7. Monitor Carbon Monoxide Levels

Most gas fireplaces (especially the ventless types) have monoxide detectors. These devices detect the emission of carbon monoxide when your fireplace is on. Even though gas fireplaces burn more efficiently than traditional wood fires, they can also emit carbon monoxide. 

I’ve already established that a gas fireplace can burn with a blue flame (if ventless) or a yellow flame (if vented). Hence, it’s crucial to understand what type of gas fireplace you have to know what flame color is safe. Any other color (unless you’ve adjusted it) could mean that your fireplace is emitting carbon monoxide. 

A monoxide detector will alert you if your gas fireplace produces carbon monoxide or smoke. If there is an issue, you’ll hear a chirping or a beeping sound from the detector’s alarm. Moreover, the alarm can also beep when the detector’s battery is low. 

Therefore, you should be aware of different alarm sounds to take the most appropriate action. These include: 

  • One beep every minute – indicates a low battery 
  • Four beeps and a pause signal – indicate the presence of carbon monoxide 
  • Five beeps every minute – show that the detector is faulty and needs replacement 

If you notice that your gas fireplace’s flame has started changing from blue to yellow and the alarm beeps four times, you should immediately switch off the fireplace. This sign will indicate that your fireplace is producing carbon monoxide. Be sure to alert an expert and let them inspect and fix your gas fireplace immediately.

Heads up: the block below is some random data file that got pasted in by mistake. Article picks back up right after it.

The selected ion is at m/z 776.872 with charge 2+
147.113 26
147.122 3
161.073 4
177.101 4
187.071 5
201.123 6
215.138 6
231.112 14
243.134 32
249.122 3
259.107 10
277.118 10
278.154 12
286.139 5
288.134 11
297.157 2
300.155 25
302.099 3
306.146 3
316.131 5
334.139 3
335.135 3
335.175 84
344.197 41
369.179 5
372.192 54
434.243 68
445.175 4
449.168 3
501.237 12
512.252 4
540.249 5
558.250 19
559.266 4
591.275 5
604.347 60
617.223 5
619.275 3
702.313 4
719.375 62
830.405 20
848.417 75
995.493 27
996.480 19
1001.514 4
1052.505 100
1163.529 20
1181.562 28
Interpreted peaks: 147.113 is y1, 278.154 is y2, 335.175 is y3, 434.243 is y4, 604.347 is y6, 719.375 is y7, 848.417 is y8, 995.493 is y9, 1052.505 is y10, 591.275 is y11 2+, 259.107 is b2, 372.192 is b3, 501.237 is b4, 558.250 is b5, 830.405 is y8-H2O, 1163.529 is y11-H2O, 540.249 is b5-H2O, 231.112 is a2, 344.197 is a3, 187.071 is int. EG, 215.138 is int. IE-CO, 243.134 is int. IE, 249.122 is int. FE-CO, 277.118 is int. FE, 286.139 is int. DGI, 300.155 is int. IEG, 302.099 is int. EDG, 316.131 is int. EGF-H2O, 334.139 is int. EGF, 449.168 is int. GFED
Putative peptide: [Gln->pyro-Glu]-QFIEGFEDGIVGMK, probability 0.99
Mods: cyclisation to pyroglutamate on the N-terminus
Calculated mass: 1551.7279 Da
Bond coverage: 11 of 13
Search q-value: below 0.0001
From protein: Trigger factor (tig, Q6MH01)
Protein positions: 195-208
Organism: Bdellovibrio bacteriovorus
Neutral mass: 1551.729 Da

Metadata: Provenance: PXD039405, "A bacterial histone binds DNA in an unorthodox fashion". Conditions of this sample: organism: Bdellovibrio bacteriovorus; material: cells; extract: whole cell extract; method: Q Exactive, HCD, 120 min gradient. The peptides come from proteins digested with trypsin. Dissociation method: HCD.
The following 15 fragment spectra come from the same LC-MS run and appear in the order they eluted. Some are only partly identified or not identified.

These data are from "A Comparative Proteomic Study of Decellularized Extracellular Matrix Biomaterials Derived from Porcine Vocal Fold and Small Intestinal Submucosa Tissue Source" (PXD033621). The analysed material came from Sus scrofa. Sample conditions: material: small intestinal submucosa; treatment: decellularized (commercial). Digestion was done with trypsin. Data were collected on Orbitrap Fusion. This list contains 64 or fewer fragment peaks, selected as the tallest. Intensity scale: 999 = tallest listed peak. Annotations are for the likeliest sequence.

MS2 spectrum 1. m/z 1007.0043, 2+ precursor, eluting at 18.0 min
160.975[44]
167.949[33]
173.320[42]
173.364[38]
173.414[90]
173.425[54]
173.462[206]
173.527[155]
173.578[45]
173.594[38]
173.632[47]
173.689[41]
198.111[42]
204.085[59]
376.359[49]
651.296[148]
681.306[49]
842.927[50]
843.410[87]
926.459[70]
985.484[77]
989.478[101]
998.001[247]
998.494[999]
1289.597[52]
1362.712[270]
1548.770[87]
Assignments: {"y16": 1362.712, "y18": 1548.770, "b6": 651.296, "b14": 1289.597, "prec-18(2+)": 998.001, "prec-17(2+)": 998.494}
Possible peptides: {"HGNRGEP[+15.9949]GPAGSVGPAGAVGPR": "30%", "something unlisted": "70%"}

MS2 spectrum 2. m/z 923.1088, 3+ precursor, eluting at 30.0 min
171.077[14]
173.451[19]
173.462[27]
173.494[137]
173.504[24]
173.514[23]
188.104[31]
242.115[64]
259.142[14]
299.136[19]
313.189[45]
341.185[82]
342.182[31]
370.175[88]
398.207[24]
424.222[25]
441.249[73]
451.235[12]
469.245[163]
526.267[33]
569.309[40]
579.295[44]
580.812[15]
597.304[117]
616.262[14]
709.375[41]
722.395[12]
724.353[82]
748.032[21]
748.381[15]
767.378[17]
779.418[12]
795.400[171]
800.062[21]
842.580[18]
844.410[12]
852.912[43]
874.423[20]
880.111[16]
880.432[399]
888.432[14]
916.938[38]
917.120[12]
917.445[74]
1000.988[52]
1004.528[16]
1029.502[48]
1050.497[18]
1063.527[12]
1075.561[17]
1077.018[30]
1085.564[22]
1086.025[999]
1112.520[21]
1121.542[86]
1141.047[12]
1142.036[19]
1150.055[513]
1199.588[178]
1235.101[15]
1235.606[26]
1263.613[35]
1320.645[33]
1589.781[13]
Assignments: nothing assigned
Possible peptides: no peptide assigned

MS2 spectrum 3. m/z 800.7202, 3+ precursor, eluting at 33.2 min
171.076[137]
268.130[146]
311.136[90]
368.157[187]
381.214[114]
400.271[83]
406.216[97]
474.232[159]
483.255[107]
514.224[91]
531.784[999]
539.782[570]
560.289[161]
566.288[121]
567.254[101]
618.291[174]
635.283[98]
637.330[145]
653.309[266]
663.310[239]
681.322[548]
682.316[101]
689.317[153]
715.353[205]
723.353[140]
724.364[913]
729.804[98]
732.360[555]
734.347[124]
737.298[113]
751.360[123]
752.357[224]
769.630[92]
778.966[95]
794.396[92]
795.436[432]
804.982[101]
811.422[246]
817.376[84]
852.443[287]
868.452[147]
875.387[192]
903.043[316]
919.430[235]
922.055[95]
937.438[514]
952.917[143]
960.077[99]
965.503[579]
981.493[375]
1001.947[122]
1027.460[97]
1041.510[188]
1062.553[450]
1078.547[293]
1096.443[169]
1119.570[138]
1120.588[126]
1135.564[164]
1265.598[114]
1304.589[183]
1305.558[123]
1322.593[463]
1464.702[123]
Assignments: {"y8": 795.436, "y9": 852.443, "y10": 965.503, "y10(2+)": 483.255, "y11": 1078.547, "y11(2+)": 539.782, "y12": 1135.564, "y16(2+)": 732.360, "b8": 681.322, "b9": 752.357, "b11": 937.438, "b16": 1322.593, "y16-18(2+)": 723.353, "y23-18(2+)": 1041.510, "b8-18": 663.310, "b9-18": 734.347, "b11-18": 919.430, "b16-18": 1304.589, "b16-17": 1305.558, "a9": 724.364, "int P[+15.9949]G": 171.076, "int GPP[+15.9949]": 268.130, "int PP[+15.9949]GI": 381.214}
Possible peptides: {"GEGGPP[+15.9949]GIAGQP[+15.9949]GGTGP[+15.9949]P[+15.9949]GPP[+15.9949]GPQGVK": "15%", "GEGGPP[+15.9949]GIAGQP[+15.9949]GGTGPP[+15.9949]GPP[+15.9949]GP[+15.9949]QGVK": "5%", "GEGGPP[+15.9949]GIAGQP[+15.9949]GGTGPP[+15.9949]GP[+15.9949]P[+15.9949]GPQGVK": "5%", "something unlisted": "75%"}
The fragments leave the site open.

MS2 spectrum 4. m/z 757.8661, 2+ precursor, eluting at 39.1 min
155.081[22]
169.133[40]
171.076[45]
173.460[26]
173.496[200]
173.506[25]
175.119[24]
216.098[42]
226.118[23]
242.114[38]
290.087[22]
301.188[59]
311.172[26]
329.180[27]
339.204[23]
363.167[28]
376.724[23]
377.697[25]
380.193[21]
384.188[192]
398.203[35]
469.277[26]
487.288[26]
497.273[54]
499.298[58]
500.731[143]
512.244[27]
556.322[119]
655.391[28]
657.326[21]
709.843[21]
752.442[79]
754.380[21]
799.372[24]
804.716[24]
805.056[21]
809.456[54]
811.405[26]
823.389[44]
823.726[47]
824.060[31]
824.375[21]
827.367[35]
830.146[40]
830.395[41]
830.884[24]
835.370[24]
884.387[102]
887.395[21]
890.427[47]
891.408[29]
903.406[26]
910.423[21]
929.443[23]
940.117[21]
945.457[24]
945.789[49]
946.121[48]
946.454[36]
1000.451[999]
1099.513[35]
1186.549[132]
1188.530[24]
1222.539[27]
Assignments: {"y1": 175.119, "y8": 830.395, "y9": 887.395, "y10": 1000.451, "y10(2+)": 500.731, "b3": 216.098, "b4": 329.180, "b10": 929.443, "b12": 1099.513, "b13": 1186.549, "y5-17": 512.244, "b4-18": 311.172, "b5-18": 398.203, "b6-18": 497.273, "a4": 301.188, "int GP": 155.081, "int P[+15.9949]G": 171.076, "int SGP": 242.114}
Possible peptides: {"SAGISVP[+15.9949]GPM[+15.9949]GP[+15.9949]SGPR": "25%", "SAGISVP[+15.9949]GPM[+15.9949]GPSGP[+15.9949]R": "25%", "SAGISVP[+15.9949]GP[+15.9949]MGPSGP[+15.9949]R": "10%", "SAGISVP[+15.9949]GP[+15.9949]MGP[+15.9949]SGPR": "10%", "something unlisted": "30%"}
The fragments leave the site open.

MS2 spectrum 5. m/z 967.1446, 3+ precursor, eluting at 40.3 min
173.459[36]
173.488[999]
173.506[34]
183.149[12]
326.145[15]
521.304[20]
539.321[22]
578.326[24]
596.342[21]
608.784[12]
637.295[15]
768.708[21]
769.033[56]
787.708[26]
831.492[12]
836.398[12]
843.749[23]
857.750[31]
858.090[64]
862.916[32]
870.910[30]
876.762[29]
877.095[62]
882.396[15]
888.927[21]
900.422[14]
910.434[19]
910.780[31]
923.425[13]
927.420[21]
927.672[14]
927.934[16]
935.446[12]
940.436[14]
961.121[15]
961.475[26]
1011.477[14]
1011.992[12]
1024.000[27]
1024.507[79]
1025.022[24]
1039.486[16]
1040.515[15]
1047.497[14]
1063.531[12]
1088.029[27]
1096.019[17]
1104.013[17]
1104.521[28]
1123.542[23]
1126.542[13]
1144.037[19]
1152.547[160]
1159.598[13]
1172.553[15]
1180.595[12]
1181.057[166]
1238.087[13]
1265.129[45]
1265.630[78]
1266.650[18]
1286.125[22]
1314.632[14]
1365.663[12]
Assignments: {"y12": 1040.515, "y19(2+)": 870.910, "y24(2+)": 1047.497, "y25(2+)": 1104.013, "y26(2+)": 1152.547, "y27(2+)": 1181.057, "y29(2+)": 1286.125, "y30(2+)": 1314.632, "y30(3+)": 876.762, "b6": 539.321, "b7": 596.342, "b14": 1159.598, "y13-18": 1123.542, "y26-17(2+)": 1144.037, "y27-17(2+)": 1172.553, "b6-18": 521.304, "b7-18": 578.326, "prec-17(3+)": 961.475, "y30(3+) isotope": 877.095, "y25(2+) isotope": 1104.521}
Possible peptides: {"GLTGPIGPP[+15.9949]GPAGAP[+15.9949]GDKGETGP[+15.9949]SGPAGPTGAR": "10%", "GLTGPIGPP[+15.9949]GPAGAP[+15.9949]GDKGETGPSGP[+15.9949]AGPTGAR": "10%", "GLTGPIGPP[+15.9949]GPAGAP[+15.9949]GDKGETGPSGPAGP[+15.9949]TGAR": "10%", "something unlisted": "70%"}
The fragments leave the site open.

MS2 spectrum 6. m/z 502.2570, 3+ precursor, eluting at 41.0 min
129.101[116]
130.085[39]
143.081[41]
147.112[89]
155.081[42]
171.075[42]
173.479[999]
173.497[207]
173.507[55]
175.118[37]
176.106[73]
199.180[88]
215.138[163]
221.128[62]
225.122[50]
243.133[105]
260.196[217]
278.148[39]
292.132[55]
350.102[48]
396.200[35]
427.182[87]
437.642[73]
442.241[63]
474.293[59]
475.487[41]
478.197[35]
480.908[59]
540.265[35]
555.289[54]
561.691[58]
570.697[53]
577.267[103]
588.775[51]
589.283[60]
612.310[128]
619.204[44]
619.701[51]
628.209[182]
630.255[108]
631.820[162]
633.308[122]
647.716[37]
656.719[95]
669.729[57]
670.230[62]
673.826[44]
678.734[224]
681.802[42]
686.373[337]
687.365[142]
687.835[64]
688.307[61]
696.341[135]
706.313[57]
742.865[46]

8. Change the Fuel

If all the other methods don’t seem to work, there’s one more alternative. If your gas fireplace’s flame isn’t appealing, you can look for another fuel for your fireplace. For instance, if you were using natural gas, you can now opt for propane. 

Moreover, if you crave the natural fire look, you can switch to wood as your fuel source. However, you can not use this option if your fireplace is ventless. Hence, you’ll require a professional to adjust the fireplace to install a ventilation system (but this is expensive). 

Final Words

Most gas fireplaces burn with a blue flame. However, some have blue base flames with yellow or orange tips. You can use various strategies to adjust the fireplace’s flame color, but always ensure that you don’t compromise the air quality in your home. Other fireplaces have color adjustments that you can change with a button. 

So, be sure to read up on your gas fireplace and learn more about what it can do. If you see anything irregular like an improperly-colored flame, you might need to have your gas fireplace inspected. 

Dan Westfield

Hi everyone! My name is Dan and I currently have two fireplaces, a wood-burning and a gas one. I cannot live without them and love to share my passion with you all!